NSP 2017-2022: Where are we now? Interview with Dr Nevilene Slingers

Dr Nevilene Slingers
Dr. Nevilene Slingers, SANAC’s Executive Manager: Donor Coordination

This was  originally published in the January edition of the SANAC newsletter. 

How far are we with the finalisation of the new NSP? 
It was initially supposed to have been launched on World AIDS Day (December 1, 2016) however, a request was tabled to launch it on World TB Day since TB is the leading cause of death to people living with HIV. Our Health Minister, Dr Aaron Motsoaledi has been instrumental in shining the spotlight on TB at UN level. So, on World AIDS Day we launched a document tabling the Goals and Objectives of the new NSP with the theme, ‘Let Our Actions Count’. This document reflects the lessons learnt from the ending NSP and what helped shape the objectives of the new one. The steering committee is now finalising the objectives of each goal of the NSP 2017-2022.

What were some of the challenges during the development process?
We wanted to be as thorough as we possibly can non the new NSP and so we wanted to interrogate everything and properly scrutinize the current data. We also wanted to ensure that everyone is heard. As you can imagine, consolidating input from all stakeholders was a bit of a challenge. Also, we’re currently operating under trying economic times and considerable financial constraints so things haven’t been easy. There were also a few technical challenges which posed the questions such as, ‘Do we know enough? Are we going to adequately address all the issues before us and, how far can the NSP go’, because it is affected by many other challenges in our society. For example, we advise young girls against “blessers” but, is the environment in which they live in favour that? We need to be cognisant of what drives them to blessers in the first place and deal with those issues.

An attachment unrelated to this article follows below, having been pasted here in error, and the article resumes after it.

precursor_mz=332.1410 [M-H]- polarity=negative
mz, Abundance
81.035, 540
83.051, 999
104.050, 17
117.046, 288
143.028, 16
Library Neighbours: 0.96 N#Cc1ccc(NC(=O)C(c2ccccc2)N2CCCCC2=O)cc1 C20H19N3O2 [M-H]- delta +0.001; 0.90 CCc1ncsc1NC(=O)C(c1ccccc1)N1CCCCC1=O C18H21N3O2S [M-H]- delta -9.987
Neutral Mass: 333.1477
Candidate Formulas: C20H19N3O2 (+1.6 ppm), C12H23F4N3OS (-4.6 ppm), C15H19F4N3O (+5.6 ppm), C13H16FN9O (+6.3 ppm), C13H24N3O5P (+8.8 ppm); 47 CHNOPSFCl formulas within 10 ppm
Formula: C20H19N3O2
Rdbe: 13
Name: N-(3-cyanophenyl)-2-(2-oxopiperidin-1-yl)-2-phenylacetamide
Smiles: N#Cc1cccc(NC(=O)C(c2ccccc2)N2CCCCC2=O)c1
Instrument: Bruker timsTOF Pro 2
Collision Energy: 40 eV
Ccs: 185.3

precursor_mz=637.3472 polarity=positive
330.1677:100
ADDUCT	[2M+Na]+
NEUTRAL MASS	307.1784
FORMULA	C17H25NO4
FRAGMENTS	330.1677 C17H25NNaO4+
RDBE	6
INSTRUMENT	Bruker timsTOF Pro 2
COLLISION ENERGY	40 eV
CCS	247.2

What were the highlights?
The consultations held in September last year were very helpful, especially the 2-day civil society consultation which was well attended. We held successful engagements that really helped inform a lot of decisions going forward. I really appreciated the willingness in people to engage. The community voices were incredibly interesting. We also learnt a lot about what people are doing out there in response to HIV, TB and STIs.

What excited you the most in the process?
The emphasis on impact! What are the best choices to make that will yield the desired outcomes?! What does the data and evidence we have taught us going forward and, how will that help us reach our targets?! The interesting discussions we held with civil society and the important role they play.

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